Careful thinking should also be done in advance of designing a project, “so you head off any biases early on,” Owen says. “For instance, we needed people not just to send through flashy pictures of puffins carrying big fish – we needed to be able to see whatever they’d managed to catch.” It seems the instructions worked: Owen has been able to use 89 per cent of the pictures sent in.
But what about untrained volunteers misidentifying species, so skewing the data? It’s easy enough, perhaps, to recognise a forest elephant, but different species of ladybird, for instance, might easily confuse a lay person. Given this risk, doing due diligence means having an expert check at least a proportion of the crowdsourced results against their own, skilled assessment of what is shown in an image.
At the Centre for Ecology and Hydrology, professor Helen Roy says they go even further. Roy pioneered online outreach to citizen scientists when she put the Ladybird Survey online in 2005. “For every record we get in, we’ll check it.” And with the launch of the Ladybird Survey app, the quality as well
as quantity of data she receives has risen as volunteers are able to take a photo of the ladybird they’ve found, as well as the exact time and location of their recording being automatically logged. R
oy points out that one of the joys of citizen science is the opportunity for researchers to be in regular touch with wildlife lovers who share their passion for a particular species. She has adopted social media with enthusiasm, and also messages volunteers individually to tell them more about any interesting species they record. When she needs to reclassify a misidentification, she contacts the volunteer to explain why.
“It feels like a community project, like a survey that belongs to everyone,” Roy observes. “Some people provide just one or two records, others survey their local woodland year-on-year, so it’s very much distributed – not in any way that’s formal, but in a beautiful maverick way. I love hearing people’s stories, and they love telling their stories about the experience of being around ladybirds.”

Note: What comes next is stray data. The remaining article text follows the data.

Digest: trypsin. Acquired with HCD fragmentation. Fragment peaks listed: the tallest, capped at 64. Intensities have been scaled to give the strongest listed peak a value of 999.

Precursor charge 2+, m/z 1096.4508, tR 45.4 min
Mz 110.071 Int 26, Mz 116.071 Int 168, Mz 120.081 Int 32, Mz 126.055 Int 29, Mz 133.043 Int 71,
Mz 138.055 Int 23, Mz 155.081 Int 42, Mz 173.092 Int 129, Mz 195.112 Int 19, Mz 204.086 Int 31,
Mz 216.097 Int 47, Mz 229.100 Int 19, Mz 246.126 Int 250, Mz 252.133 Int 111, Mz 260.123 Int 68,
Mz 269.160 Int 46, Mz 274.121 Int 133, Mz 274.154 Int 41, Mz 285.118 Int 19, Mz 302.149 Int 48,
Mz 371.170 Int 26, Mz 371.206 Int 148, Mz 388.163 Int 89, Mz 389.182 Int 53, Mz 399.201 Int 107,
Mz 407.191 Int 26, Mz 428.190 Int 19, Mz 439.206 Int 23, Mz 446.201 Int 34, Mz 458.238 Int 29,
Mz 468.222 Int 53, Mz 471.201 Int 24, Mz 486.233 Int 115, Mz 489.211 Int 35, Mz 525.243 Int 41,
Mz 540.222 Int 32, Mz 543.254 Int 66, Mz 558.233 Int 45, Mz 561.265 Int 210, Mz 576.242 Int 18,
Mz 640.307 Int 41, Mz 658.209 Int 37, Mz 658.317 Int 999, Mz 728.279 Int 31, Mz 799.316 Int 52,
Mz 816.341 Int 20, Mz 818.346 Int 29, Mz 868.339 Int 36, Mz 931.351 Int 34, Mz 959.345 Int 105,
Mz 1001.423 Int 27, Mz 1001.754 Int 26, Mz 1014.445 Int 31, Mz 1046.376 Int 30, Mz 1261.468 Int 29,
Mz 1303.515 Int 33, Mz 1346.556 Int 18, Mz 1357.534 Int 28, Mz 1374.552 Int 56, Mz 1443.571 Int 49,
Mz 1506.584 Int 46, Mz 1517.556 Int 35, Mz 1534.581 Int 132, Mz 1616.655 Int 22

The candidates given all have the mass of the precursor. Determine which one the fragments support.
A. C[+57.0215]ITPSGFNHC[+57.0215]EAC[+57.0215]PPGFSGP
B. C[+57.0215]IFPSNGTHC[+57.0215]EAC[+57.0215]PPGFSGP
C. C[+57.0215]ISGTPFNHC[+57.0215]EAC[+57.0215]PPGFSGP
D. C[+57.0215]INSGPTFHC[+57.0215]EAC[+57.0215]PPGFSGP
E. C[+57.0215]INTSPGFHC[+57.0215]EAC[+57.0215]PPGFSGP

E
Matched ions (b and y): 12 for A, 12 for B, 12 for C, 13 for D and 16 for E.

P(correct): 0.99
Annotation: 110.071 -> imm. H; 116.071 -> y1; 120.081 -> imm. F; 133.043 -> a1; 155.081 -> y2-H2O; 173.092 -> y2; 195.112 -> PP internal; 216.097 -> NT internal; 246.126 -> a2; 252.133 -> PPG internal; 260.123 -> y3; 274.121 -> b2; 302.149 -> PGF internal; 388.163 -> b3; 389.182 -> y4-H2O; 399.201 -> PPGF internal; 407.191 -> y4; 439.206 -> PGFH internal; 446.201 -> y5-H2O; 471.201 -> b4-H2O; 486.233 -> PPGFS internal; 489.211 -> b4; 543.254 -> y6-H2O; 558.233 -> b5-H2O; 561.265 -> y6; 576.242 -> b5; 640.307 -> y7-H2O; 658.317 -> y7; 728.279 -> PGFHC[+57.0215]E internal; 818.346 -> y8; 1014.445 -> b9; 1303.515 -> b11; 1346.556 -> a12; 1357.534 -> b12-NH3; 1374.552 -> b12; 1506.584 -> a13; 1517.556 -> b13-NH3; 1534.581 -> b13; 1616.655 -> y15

Outreach is, for some scientists, a fundamental driver for crowdsourcing information from the public. While the Shark Trust has compiled 170,000 valuable records over the past 14 years, Gordon says that research was not the initial motivator for the project, which was in fact designed “to show that we have sharks, skates and rays in our waters,” she explains. “People are still surprised!”
For Anabelle Cardoso, assessing the success of a citizen science project derives not only from whether the research has fulfilled its scientific aims but also from the quality of its relationship with volunteers. “Did they feel they gained enjoyment and knowledge from the process of engaging with it? Would volunteers educate those around them about the research?” she says.
Taking part might give volunteers a nice warm feeling, but can becoming a citizen scientist truly help to save a species? Volunteers might need to think long haul rather than sprint, but Roy is in no doubt that their efforts make a difference. “The value is just absolutely unimaginable,” she says. “The government, every year, produces its indicators, and many rely on volunteer generated data, so for communication to ministers and to inform their decisions on possible changes to land management, that policy link is very valuable.”
“It’s teaching us about puffins and their food sources, but the way people engage is also teaching us about citizen science methods,” says Owen. “The purpose is to be able to make better conservation plans for puffins. The reason we can’t do it at the moment is that while they may seem very well known and well loved, they’re one of the seabirds we know least about.”
Above: citizen scientists contribute data on shark eggcases, kingfishers and elephants.
Above: smartphones make it easy for people to take part in research projects on penguins and cetaceans.
Above: the public can submit their sightings to the UK Ladybird Survey via an app. Inset: ‘puffarazzi’ are contributing to puffin research.
Above: 420,489 people took part in the RSPB’s Big Garden Birdwatch in 2018, collectively spotting 6,764,475 birds.